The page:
Despite the expansion of victim-centred approaches in transitional justice, the current literature has mostly focused on analysing the implications of victim participation in institutional or formal mechanisms, such as criminal prosecutions, truth commissions, and administrative reparations programs. This approach has overlooked important venues, for instance grassroots and popular mobilization spaces, where meaningful forms of participation unfold. In Guatemala, victims and civil society have mobilised within grassroots and popular spaces in multiple ways, through the initiation of local memory, truth and justice projects, protests, advocacy and resistance. Among these actions, it is worth highlighting the formation of victim groups, with the aim of articulating efforts with other local, national and international organisations to mobilise resources and achieve a response to their justice claims.
Based on this gap in the transitional justice literature, the research project proposes to explore victims’ broad trajectories of participation. This approach intends to explore how victims traverse formal and informal spaces, with a particular focus on the forms of collective action, identities, tensions and demands that victims foreground in their mobilization for justice. This research project is rooted in social movement theories to identify and provide an in-depth understanding of how victims participate in diverse formal and informal spaces. In this project, mobilization is conceptualized as a form of participation in transitional justice. This conceptualization allows expanding the notion of participation to analyse broader trajectories through the identification of victims’ main demands, forms of collective action, and relations with other relevant stakeholders. This approach can contribute to exploring how victims frame their demands and identify themselves in their participatory trajectories, and how they interact with global discourses of truth, justice and human rights in local contexts.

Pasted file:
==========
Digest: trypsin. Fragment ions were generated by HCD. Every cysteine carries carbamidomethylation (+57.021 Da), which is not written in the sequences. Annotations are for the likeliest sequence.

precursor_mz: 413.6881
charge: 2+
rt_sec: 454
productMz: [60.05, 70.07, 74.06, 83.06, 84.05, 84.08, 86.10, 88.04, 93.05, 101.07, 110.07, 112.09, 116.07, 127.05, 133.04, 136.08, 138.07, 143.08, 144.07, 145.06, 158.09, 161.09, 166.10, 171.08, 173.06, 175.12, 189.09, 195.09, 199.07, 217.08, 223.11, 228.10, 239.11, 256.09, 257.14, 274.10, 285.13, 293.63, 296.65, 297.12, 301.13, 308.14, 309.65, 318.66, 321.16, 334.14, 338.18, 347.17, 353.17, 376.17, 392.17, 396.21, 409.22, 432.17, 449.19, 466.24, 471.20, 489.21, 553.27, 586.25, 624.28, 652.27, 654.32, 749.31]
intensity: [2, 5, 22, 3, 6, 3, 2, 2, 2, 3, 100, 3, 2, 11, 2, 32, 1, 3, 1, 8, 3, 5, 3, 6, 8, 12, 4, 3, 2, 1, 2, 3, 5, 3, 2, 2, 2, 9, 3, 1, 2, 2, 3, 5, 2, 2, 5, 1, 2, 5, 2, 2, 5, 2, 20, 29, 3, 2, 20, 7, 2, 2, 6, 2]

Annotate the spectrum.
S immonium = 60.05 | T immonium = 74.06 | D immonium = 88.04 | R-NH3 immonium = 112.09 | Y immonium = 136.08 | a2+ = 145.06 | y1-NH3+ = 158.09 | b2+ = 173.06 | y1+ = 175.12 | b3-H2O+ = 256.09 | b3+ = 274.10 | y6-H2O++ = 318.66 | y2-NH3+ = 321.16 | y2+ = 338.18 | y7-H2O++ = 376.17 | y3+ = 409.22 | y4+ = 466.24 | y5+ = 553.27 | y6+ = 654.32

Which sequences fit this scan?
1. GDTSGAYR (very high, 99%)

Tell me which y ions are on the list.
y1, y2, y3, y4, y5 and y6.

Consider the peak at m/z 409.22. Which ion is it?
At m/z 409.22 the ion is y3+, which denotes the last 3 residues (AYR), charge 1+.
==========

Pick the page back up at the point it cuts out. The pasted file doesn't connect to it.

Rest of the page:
The guiding question of the project is: How has participation in various formal and informal spaces affected victims’ broader trajectories of mobilization in transitional justice? To answer this question, the research project combines an extensive literature review on the topic of victim participation in transitional justice and a qualitative socio-legal case study that explores victims’ experiences of mobilization for justice in a particular Maya Ixil community that was a victim of a State-led massacre during the internal armed conflict in Guatemala (1960-1996).
The findings of the research project have the potential of shedding light on how participation unfolds in different settings and identifying the forms of collective action victims undertake in their broader trajectories of mobilization. The qualitative nature of the project will allow exploring how victims experience and position themselves in their trajectories vis à vis other relevant stakeholders, and how they interact with global discourses. The project aims to contribute to the scholarly debates on the relationship between social movements and civil society and to add to the literature on empirical and localized approaches in transitional justice.